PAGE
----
1. Unified User Experience: PWAs provide a unified experience across devices, ensuring consistent user engagement and satisfaction. Users can experience congruent financial services, irrespective of their preferred platform or device.
2. Cost-Effectiveness: Adopting PWAs allows financial institutions to streamline development efforts, reducing costs associated with maintaining separate native apps for each platform. Moreover, PWAs can leverage existing web assets, reducing time-to-market and development overhead.
3. Expanding Market Reach: With PWAs, financial institutions can target broader audiences, including users in emerging markets or those with low-speed internet connections. PWA's lightweight nature ensures fast loading times, catering to users when on slow networks or experiencing weak connections.
4. Seamlessly Integrated Updates: Unlike native apps, PWAs can be updated without requiring user intervention. Financial institutions can deliver new features, security patches, and improvements with ease, ensuring a continuously evolving and secure user experience.
Who’s using PWA globally?
What’s more, PWAs can be uploaded to popular app marketplaces like AppStore and Google Play.
What's in it for large financial institutions?
PWAs offer an opportunity for new FIs creating their digital presence, and to those who haven’t yet invested in native app development but want to improve customer engagement. But why would a large financial institution that already has a native app development strategy in place consider building a PWA?
Whether you’re creating new digital experiences, are looking to completely redefine existing digital assets, or want to continue evolving your mobile experience strategy, it’s important to note that PWAs aren’t a silver-bullet, but rather they’re a cost-effective tool in your digital tool kit. Simply put, PWAs and native apps can coexist with one another, and support you in the sustainable evolution of your digital ecosystem.
When PWAs make sense alongside native apps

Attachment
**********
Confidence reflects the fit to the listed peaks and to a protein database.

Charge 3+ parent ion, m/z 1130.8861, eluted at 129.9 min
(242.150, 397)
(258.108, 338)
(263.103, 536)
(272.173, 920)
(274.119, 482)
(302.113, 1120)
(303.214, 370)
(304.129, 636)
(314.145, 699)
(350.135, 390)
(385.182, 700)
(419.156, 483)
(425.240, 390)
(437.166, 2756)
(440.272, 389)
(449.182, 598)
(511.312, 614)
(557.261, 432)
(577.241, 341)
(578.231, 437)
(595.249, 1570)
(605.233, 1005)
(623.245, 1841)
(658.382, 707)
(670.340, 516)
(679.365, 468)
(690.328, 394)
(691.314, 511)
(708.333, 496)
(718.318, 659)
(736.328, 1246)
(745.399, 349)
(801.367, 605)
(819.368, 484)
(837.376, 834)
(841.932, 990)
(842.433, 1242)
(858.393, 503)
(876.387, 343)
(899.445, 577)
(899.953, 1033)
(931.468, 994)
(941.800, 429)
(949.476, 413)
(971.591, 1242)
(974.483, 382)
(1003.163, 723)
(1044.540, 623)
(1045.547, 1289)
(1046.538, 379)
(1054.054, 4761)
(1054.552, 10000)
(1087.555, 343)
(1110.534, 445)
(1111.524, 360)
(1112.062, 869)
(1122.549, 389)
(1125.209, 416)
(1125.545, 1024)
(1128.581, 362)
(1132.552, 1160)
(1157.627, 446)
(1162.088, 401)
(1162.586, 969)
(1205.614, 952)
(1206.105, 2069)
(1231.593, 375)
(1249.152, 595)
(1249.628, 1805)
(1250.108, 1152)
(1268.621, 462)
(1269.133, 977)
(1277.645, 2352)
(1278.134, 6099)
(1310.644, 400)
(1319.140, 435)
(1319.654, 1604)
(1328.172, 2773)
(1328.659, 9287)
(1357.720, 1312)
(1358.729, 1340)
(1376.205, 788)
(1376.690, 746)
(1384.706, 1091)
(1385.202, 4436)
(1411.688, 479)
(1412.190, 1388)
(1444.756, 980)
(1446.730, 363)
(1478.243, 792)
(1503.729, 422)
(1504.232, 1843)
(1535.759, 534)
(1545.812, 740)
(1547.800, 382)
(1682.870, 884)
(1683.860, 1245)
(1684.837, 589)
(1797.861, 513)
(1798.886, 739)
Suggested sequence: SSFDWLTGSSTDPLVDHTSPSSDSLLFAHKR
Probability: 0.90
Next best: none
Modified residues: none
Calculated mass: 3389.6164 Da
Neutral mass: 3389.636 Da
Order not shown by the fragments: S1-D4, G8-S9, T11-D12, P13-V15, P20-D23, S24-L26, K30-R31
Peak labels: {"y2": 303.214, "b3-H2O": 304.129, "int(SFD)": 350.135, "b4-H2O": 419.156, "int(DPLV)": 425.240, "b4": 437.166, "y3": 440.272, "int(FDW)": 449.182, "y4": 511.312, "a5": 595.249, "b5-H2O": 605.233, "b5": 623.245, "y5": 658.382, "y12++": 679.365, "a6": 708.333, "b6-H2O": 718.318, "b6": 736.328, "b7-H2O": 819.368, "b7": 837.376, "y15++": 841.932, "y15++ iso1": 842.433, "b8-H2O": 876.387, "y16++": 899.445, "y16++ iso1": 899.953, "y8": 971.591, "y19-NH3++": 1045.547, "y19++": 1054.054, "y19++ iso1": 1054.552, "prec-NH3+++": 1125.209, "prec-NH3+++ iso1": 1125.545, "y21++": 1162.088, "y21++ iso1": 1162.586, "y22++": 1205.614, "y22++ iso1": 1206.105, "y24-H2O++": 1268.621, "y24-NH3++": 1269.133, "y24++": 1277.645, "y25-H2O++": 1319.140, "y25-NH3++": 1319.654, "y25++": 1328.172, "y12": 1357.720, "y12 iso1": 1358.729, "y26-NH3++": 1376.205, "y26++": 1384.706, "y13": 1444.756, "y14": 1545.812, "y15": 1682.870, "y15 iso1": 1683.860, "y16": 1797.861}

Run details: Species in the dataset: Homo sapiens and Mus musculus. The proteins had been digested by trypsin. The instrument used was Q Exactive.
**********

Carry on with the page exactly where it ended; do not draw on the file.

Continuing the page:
If you’re a financial organization with digital assets already built on native apps, you may consider embedding PWAs when you are looking to build new features that:
Should also work on the web.
Be indexable by search engines.
Can be shipped faster, because you don't have to go through an app store publishing process.
May need periodic updates without depending on user action.
Modyo Supports your Web App Development 💚
Progressive Web Applications offer a flexible approach to digital experiences, bridging the gap between web and native apps. Large FSIs can benefit from PWAs alongside their native app strategies, improving user engagement, streamlining development, and ensuring search engine visibility.
At Modyo, we recognize the potential of PWAs in helping you build your customer experiences. If you're interested in the possibilities of PWAs and wish to explore how the Modyo composable frontend platform can enhance your web and mobile development strategy, digital onboarding, transactional channels, and more, reach out to us and tell us about your latest project. Let's collaborate to simplify your path to delivering outstanding customer experiences.
1: Team, A. E. C. (n.d.). Examples of progressive web apps (PWAs) done right | Adobe. https://business.adobe.com/blog/basics/progressive-web-app-examples
2: Lee, Z. (2023, August 10). Uber PWA: The Perfect Case Study For Progressive Web App. Tigren. https://www.tigren.com/blog/uber-pwa/
3: AppYourself. (2022, October 5). Success Story: Trivago relies on Progressive Web Apps - AppYourself. AppYourself. https://appyourself.net/en/blog/success-story-trivago-relies-progressive-web-apps/
4: Surur. (2018, May 9). Starbucks afirma que su PWA es un gran éxito - MSPoweruser. MS Power User. Retrieved August 24, 2023, from https://mspoweruser.com/es/starbucks-claims-their-pwa-is-a-massive-success/
5: Twitter Lite PWA significantly increases engagement and reduces data usage. (2017, May 17). web.dev. https://web.dev/twitter/
6: Osmani, A. (2018, June 21). A Pinterest Progressive web app performance case study. Medium. https://medium.com/dev-channel/a-pinterest-progressive-web-app-performance-case-study-3bd6ed2e6154